When you’re in the market for a new inflatable stand up paddle board chances are you’re looking at dimensions closely. This is your guide, although quoted numbers don’t always tell the whole story. Confirming this once again we were contacted by one of McConks’ SUP friends who had some interesting info based on a side by side test that’d been done.
Having used the McConks 9’8 Go Free crossover inflatable SUP extensively the paddler in question went for a float with a popular, alternative brand’s, 12′ x 31″ wide touring SUP. (For reference the Go Free is much shorter and narrower at 9’8 x 30″). General theory suggests that a longer, wider board should be more stable. In fact, board B sports a squared off tail, much less rocker which all in should mean it ‘wins’ the stability test hands down.
After swapping about during an hour plus session, however, it quickly became apparent this isn’t the case. It’s, in fact, quite the opposite. (Note: having passengers clamber on and off both boards, before jumping off, and paddling with three kiddy guests, while the paddler aims to keep upright is a good test of stability if you ask us!).
Time and again McConk’s model was staying balanced and not tipping everyone in the drink. Which was totally opposite with the 12′. So why is this?
We hear it all the time that inflatable stand up paddle boards don’t really differ much, other than in dimensions, which isn’t true. Manufacturing techniques, type of Dropstitch used, thickness of and quality of PVC, plus length, width and volume of board along with any other design quirks all play their part to make every board ‘feel’ and perform differently. There’s also the user to pop into the equation. By this we mean has he/she put the recommended amount of air into the board as this will affect how your iSUP acts. Also, to a degree, skill level.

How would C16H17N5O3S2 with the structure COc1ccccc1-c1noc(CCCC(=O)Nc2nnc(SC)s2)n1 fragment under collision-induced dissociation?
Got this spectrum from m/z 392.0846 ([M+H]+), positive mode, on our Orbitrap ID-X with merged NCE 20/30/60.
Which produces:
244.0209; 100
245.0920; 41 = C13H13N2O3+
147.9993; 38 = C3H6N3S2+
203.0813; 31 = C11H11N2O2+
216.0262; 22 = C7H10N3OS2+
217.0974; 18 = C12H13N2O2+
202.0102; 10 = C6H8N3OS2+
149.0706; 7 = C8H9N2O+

In terms of recommended air pressure both the 9’8 Go Free and 12′ tourer/cruiser were filled with their optimum, so that variable can be ruled out. There are some differences in design of both boards, however. The Dropstitch material McConks uses in all its SUPs is super high quality. We#re confident it’s the highest grade you can get. This alone, when the board is inflated correctly, will see superior rigidity when compared to other brand gear that doesn’t use the same spec Dropstitch. It’s exactly the case with PVC used in McConks’ SUPs as well. We don’t cut corners.
Add to the mix the hard release rubber edge that sits on the tail of the Go Free. This not only helps with tracking and glide it also helps with rigidity, minimises bend (deflection) and therefore aids stability. We appreciate not every McConks iSUP has this feature but in the case of the Go Free, which we’re focusing on here, it’s worth mentioning. Fins too; these can help with stability, serving to keep the board level and therefore balanced – IF they’re optimised and positioned correctly. Basically, a well designed inflatable, with all its component parts optimised will give you ‘more’ on the water – whichever aspect you shine a spotlight on – than something which hasn’t had quite the same level of attention.
You can give your brand a funky name, create a pleasingly visual logo, add some nice colours and utilise colourful language when describing your products. You may also drop the price point to as low as you dare go to entice and attract. But ultimately if your products haven’t had the input then they simply won’t fulfil the promise of what you say they’ll deliver on the water.
If you want some honest feedback about McConks SUP products in comparison to others then get in touch. We’re only too happy help. Regardless of which brand you’re looking at we’ll tell it straight.